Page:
FDA casts doubts on using Celebrex to treat arthritis in kids
Tuesday, November 28th 2006, 12:28 pm
News On 6
WASHINGTON (AP) _ Pfizer Inc. may fall short in convincing federal regulators that its painkiller Celebrex should receive expanded approval to treat children with a devastating form of arthritis, according to documents released Tuesday.
Pfizer wants Food and Drug Administration approval to sell Celebrex as a treatment for juvenile rheumatoid arthritis, or JRA, which affects as many as 60,000 U.S. children. The disease causes painful joint swelling and can affect growth and development.
However, an FDA review of the New York company's application questions whether the drug works for the pediatric disease. The FDA approved the drug for use in adults with osteoarthritis and rheumatoid arthritis in 1998.
FDA's independent advisers will review the issue on Wednesday. The FDA isn't required to follow the panel's advice but usually does.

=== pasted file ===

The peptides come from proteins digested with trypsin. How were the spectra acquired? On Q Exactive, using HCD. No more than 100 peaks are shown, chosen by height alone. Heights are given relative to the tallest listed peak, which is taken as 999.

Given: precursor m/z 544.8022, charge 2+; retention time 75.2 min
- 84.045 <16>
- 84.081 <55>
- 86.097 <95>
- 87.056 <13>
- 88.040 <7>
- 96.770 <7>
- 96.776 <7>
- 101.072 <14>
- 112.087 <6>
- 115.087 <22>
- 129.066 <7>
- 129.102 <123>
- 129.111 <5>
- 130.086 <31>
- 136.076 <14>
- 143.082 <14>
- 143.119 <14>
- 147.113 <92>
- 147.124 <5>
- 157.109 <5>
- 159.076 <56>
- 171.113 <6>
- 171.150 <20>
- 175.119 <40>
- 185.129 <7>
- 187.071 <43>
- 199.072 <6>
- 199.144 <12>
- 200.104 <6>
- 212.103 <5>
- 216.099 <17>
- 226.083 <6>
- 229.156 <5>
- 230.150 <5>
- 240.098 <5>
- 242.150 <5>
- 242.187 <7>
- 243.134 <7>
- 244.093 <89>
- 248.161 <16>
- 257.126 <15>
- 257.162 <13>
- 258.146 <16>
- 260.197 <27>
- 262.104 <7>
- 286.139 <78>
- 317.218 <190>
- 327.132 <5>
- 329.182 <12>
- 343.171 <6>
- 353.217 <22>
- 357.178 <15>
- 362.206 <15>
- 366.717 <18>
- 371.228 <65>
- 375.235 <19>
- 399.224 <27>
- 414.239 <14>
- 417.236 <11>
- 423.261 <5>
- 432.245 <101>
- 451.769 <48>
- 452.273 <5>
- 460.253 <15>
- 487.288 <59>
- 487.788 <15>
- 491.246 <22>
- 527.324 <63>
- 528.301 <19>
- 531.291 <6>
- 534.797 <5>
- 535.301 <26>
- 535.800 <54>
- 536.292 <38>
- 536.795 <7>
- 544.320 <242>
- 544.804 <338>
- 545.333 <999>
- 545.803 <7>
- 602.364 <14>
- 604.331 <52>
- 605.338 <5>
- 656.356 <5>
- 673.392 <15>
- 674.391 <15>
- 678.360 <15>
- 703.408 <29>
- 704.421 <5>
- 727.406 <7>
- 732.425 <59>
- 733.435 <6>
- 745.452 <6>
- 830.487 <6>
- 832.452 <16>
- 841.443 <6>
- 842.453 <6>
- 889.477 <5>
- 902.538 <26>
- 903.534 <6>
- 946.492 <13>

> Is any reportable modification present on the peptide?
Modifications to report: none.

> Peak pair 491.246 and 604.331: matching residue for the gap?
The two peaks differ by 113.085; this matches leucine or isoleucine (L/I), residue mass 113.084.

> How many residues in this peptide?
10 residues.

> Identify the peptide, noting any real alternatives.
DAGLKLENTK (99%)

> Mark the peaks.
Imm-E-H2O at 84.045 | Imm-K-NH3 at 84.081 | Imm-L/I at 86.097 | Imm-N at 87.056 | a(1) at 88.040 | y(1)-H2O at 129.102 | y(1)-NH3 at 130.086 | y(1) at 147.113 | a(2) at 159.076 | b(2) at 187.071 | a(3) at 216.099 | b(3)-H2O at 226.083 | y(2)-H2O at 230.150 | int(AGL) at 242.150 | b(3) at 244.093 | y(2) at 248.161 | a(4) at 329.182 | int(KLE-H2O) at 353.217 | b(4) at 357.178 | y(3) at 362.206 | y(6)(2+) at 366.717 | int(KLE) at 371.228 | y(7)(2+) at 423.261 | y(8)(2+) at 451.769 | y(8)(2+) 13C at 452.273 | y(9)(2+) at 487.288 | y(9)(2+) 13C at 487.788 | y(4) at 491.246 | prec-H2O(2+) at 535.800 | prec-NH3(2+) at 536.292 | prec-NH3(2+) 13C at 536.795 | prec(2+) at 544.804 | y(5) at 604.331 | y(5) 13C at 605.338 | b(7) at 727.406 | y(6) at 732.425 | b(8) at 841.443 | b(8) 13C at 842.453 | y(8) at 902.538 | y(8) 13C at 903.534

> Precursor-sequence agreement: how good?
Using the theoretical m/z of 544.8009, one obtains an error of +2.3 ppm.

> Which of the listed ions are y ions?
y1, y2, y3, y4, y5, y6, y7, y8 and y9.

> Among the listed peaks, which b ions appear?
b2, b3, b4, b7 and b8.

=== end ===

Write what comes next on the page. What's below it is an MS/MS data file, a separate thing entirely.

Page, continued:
Celebrex is the only member of a class of drugs that included Vioxx and Bextra not to have been withdrawn from the market over concerns they elevate the risk of heart attacks and strokes in adults.
While acknowledging that risk, Pfizer provided results of a study showing that Celebrex, also known as celecoxib, works just as well as naproxen in treating young rheumatoid arthritis patients.
But FDA documents say limitations to the study's design ``raise questions about whether it provides adequate evidence of efficacy of celecoxib'' in the children's disease. Agency reviewers also questioned the cardiovascular risks of long-term use of the drug in children, suggesting more study is needed.
Pfizer said the study results indicate Celebrex would be an appropriate treatment option, and that the drug's effect is comparable to naproxen but gentler on the stomach.
Today, children account for less than half of 1 percent of the prescriptions dispensed for Celebrex. While some already take Celebrex for JRA, surveys suggest orthopedic surgeons are the most common prescribers of the drug for kids, typically to treat sprains and injuries, the FDA said.